Where to from here for Eskom?
By Amandla! Correspondent | Amandla! Magazine Issue 57 | 14 May 2018
Eskom started off 2018 in a difficult position. Its finances were a mess. There was little trust in the board, which was heavily associated with the tentacles of Gupta’s state capture. There were major governance issues and pervasive allegations of corruption. Demand for electricity was dropping, while at the same time the price of electricity has been increasing. This resulted in an even greater fall-off in demand. And Eskom was committed to a very expensive new build programme.
Leaked interim results at the beginning of the year showed that Eskom was not earning the income it had budgeted for. It was running out of money and was experiencing great difficulty in raising money. This has not been helped by Eskom being downgraded to junk status by the rating agencies.
Eskom not only has very high operational costs but also needs to service a R500 billion debt. Somehow, it needs to earn enough income to service interest repayments, or it needs to be bailed out by government. This year it has already received an emergency loan of R5 billion from the Public Investment Corporation, as well as support from commercial banks, in order to avoid defaulting on its debt obligations.
Electricity price up and demand down
In an attempt to cover its rising costs, Eskom has been requesting high tariff increases from National Energy Regulator (Nersa) over a number of years. The latest was at the end of 2017, when Eskom requested a 19% once-off tariff increase. Nersa rejected this request and granted a 5.23% increase instead. However, Eskom currently has three applications underway at Nersa requesting under-recovered revenue from previous years totaling R60 billion. If these are agreed to, electricity prices will go up yet again.
The real price of electricity has nearly tripled over the last decade. Electricity in South Africa used to be among the cheapest in the world, but this is no longer the case.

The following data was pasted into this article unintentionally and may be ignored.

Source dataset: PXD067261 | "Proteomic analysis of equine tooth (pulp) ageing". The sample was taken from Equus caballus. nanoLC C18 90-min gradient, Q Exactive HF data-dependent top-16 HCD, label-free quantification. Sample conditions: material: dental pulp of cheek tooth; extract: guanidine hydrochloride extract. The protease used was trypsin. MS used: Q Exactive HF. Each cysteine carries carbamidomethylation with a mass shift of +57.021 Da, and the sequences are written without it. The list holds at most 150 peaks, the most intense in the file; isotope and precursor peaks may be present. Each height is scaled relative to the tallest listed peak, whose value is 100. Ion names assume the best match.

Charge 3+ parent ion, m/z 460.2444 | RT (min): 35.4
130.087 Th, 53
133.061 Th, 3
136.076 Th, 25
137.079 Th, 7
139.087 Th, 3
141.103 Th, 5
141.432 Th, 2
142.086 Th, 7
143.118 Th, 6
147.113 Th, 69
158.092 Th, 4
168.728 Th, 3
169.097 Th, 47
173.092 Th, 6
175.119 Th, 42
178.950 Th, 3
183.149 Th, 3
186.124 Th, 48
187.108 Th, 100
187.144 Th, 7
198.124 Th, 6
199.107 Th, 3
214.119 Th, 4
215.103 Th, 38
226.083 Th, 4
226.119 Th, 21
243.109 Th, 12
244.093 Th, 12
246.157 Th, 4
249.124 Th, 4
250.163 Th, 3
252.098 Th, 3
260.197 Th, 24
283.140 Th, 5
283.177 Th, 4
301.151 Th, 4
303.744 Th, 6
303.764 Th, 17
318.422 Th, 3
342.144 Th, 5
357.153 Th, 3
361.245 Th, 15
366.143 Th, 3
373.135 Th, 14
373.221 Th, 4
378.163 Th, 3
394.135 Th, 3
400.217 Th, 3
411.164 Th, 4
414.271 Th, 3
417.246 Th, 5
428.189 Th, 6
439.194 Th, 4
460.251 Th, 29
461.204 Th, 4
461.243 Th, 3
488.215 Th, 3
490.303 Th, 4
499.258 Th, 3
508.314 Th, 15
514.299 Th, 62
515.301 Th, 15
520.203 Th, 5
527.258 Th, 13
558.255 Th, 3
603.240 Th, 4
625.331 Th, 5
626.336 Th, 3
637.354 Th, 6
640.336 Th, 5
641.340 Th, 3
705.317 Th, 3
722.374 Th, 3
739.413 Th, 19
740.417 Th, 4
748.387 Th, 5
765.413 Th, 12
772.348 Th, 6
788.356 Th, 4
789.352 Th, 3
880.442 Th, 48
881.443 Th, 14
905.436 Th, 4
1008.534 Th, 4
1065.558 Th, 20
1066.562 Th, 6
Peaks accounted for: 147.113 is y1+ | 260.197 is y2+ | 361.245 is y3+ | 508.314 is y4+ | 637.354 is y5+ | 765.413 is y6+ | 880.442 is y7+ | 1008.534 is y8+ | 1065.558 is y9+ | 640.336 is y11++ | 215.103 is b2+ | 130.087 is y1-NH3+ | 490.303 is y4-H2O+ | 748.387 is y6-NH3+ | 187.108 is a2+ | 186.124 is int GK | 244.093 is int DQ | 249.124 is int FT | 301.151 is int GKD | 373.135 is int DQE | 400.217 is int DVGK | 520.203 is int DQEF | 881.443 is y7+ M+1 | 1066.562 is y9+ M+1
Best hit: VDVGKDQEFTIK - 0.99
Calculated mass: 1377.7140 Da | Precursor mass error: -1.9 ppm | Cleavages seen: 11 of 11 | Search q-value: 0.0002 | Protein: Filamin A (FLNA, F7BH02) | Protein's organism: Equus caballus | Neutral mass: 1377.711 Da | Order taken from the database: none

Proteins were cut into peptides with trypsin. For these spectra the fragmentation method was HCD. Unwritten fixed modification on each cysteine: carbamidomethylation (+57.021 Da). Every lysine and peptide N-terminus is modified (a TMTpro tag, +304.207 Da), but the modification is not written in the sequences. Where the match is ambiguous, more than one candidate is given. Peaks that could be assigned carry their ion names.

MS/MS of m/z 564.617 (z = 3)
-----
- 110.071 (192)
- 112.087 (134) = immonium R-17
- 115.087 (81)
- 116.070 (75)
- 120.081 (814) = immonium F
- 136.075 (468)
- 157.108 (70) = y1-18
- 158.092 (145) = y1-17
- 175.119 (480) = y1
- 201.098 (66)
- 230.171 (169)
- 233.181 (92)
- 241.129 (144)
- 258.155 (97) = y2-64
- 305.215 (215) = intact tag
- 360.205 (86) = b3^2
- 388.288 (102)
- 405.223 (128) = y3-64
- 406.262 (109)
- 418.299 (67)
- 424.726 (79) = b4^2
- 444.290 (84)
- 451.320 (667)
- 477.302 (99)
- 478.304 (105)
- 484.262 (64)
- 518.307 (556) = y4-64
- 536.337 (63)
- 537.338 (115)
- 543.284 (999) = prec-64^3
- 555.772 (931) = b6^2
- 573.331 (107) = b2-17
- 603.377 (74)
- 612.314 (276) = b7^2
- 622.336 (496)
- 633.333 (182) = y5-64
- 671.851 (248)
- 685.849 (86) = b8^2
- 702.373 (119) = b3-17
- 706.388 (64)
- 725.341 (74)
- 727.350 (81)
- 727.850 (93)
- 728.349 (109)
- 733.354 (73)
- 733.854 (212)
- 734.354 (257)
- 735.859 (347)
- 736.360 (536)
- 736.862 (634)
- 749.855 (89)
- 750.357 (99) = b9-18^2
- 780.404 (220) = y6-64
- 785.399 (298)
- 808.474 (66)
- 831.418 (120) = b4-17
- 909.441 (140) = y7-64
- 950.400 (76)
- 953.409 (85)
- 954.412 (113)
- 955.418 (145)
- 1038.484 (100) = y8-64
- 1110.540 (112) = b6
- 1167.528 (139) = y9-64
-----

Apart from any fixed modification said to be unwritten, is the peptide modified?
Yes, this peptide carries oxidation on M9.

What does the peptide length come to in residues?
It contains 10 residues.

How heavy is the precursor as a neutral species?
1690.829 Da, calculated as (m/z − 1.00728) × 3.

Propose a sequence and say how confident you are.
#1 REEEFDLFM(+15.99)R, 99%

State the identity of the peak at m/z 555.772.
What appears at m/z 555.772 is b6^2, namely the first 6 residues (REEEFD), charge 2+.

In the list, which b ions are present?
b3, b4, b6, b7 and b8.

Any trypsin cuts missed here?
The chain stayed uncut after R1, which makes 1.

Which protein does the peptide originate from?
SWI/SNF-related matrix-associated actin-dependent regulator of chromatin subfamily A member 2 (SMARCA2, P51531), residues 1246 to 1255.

Overall demand for electricity has also been falling over a number of years. This is partly because of the increases in the tariff. More people, particularly commercial and high-income residential users, are reducing the amount of electricity they take from the grid and will continue to do so. With the increasing cost of electricity, and the localised possibilities created by renewable energy, many households that can afford to are making use of renewable energy solutions such as rooftop solar panels. In 2017, absolute annual national usage of electricity in 2017 fell to below 2007 levels.
The decrease in demand from industry has also been dramatic – it has fallen by more than 14% since 2011. This is not only because of the increase in tariffs, which has resulted in industry implementing greater energy efficiency measures, but also because of the state of the economy.
One of the major problems this creates for Eskom (and for municipalities) is the resultant drop in income. It also means that Eskom has to become more adept at handling variable demand, as well as electricity being fed into the grid from many different renewable energy sources.
Eskom also faces a R30 billion debt from municipalities, with Soweto owing about R14 billion of that amount. The amount owed has been increasing steadily, more than doubling from the R5.5 billion that was owed in September 2015.
There was and continues to be much anger among ordinary South Africans towards Eskom for high tariffs, disconnections, lack of access to electricity for many, and the financial and governance problems at the utility.
Can the Eskom ship be righted?
Over the last few months government has taken some steps. But there is much debate about whether it is possible to rescue Eskom. Some have even been arguing that it may not be desirable to rescue it. They say that a monopoly utility such as Eskom is no longer valid in a changing energy world where it is becoming normal for electricity generation to come from many small devices connected to the grid (distributed energy).
Eskom is already weakened by being obliged to run like a profit-making company (corporatisation) as well as state capture. It is also facing the increasing use of renewable energy. Can it rise to the challenge of becoming a viable state utility that is committed to effectively meeting the energy needs of ordinary people?